Highly-trained and caring therapist combined with educated and understanding staff, working together develop effective and impactful therapy programs. Teens with ASD benefit greatly from the individual attention and daily mentoring…
Living with a neurodevelopmental disorder such as ASD can make life as an adolescent overwhelmingly stressful. Much of this stress is the result of not functioning within traditional, or normal, social environments. If your teen with ASD struggles with one or more of these 13 issues, it may be time to seek additional help.
Motivating students with ASD can be a difficult challenge. Many teens with autism have restricted interests and show little motivation in other areas outside of those interests. In addition, the strained social environment at school can further hinder individuals with ASD. However, through participating in meaningful learning and social experiences, they can successfully learn, grow, work, and play. There are several strategies that can best foster academic and social success, which include:
If your child has social issues due to their executive function deficits, it was likely upsetting to both you and your child. Fortunately, there are several actions you can take to help your child work through these weaknesses. Early intervention can help you identify and support your child’s unique weaknesses. However because the brain continues to develop into early adulthood, intervention can be helpful at any age. The goal is to identify your child’s specific areas of difficulty and find strategies that help. Growth-promoting environments provide teens with the opportunity to practice necessary skills before they have to apply them in a real-life setting. Common interventions for teens with executive function deficits include:
- Providing Support at Home
- Simplified Social Environments
- Practicing Social Scripts
- Finding a Passion
Executive function issues often make it difficult for children and teens to interact with others because of the way they think about and approach problems. Children with executive function disorder…
It’s uncommon for a child to have executive function deficits and no other issues. Children usually have executive function issues in additional to another disorder. Commonly, individuals with ADHD, Autism Spectrum Disorder, depression, and learning disabilities have these deficits.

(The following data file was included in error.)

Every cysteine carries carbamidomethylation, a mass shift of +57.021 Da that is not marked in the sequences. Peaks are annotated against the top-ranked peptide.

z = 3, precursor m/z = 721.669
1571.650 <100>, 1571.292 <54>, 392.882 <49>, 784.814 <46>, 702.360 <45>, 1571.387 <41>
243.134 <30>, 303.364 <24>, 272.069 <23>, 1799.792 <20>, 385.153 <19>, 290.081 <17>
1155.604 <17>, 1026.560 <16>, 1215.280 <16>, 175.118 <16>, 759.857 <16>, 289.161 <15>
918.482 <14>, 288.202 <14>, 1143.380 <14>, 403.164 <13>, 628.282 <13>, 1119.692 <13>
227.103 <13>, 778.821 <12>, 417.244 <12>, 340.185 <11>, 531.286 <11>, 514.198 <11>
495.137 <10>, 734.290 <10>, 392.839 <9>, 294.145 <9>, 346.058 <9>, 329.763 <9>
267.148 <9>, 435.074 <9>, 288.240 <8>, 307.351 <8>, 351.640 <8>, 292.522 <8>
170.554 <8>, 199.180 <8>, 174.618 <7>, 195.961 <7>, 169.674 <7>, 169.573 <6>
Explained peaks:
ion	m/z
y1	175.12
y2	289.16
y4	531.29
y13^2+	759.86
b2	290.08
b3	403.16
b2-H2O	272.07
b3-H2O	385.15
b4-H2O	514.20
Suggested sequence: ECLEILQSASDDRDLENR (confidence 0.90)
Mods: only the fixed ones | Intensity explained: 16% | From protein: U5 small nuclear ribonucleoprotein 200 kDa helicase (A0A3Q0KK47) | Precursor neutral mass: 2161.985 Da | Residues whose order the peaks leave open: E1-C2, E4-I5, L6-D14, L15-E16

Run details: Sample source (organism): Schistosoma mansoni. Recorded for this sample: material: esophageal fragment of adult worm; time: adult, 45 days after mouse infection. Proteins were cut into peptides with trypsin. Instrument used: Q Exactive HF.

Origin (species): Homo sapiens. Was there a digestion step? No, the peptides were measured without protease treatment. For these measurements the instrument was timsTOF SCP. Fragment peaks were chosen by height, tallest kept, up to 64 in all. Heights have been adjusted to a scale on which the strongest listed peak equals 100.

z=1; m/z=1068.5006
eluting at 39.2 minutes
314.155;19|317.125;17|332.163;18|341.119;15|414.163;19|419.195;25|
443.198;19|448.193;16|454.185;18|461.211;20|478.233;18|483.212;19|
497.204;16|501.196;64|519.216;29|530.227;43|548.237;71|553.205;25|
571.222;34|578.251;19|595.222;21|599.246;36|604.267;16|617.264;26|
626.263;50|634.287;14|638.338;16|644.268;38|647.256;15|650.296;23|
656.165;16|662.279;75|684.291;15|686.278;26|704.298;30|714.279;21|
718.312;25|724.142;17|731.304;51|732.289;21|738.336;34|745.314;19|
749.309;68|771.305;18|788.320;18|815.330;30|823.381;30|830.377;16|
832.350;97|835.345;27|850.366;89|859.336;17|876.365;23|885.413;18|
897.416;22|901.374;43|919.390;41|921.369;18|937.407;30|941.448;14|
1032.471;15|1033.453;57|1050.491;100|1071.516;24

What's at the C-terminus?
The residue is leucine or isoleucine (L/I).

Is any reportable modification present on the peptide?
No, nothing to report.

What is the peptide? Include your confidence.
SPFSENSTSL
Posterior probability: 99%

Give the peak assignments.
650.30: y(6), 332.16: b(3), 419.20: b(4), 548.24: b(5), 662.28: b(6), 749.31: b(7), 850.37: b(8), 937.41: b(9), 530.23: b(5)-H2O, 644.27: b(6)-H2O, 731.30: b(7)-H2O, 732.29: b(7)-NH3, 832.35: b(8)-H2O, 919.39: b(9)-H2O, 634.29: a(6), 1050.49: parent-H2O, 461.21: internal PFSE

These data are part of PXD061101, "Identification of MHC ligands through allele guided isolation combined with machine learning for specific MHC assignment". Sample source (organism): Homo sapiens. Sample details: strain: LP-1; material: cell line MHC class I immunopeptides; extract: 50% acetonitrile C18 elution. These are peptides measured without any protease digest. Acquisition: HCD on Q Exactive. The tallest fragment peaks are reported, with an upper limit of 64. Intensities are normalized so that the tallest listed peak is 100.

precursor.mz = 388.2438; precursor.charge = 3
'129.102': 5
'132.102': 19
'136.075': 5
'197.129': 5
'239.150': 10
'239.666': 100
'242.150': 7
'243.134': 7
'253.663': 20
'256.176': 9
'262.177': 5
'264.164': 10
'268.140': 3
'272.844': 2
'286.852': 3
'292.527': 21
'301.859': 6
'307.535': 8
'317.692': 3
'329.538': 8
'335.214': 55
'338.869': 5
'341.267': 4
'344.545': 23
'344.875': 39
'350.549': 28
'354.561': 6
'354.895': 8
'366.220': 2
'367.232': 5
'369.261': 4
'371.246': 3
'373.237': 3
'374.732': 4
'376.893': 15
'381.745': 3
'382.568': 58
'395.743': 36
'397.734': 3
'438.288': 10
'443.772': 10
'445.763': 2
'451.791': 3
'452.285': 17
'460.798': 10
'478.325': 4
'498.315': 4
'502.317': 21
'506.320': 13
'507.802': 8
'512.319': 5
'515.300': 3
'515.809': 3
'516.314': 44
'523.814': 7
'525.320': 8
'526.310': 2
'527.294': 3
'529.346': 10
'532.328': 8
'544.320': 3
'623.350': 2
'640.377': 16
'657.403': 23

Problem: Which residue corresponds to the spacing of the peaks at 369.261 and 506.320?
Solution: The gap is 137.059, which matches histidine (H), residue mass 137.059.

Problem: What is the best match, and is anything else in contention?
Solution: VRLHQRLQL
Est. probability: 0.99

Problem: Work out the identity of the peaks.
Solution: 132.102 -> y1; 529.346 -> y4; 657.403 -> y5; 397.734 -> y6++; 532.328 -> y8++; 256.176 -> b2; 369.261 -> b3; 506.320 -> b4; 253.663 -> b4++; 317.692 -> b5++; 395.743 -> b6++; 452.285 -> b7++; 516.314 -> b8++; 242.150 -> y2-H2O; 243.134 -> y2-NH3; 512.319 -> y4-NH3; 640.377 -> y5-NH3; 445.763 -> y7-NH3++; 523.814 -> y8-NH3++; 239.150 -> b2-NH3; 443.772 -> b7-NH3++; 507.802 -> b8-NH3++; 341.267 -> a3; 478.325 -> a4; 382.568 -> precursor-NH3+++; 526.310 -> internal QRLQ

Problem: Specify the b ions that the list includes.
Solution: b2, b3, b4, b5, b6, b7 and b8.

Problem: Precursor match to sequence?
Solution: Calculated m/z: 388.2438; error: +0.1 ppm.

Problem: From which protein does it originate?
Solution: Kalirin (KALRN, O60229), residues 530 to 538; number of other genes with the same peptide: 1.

Some individuals are born with executive function deficits. However, many parents don’t realize their child has executive function deficits until the child starts school. This is often due to the…
It can be extremely difficult for parents to understand and connect to their teen who has executive function deficits. Simple tasks such as completing homework assignments and proper hygiene can…
Experiential Learning teaches more than just the individual lesson; it teaches tenacity. It teaches that it’s okay to fail, as long as you don’t give up. It provides an almost tangible feedback loop between cause and effect, and for some, this makes a significant difference in their ability to absorb information. As we discussed in our last blog post, when paired with wilderness adventure therapy, has found to be a highly effective solution.
If you opt for the wilderness therapy route, it is important to select a credible program that is not only research-driven and adheres to clinical best practices, but also one that can provide expertise in treating students with executive function deficits such as Nonverbal Learning Disorder, ADHD, and Autism Spectrum Disorder. Make sure you select a program that offers all of the following: (more…)
Life can be a struggle for just about all of us at times. We all have our strengths and weaknesses; there are certain skills, like athletic ability, or an innate understanding of mechanical workings, that come effortlessly to some, and yet are painfully difficult for others. Those born with these advantages may take for granted how frustrating it is for people without them to try and succeed in these areas.
Children and adolescents with serious executive functioning deficits, Nonverbal Learning Disorder (NLD), or Autism Spectrum Disorder (ASD) struggle with certain skills, such as understanding the changing environment, picking up on nonverbal social cues, understanding different perspectives, and staying focused on the task at hand in a world that is increasingly full of distractions. This blog post will discuss what makes these brains different and will also take a deeper look into each of these learning disorders.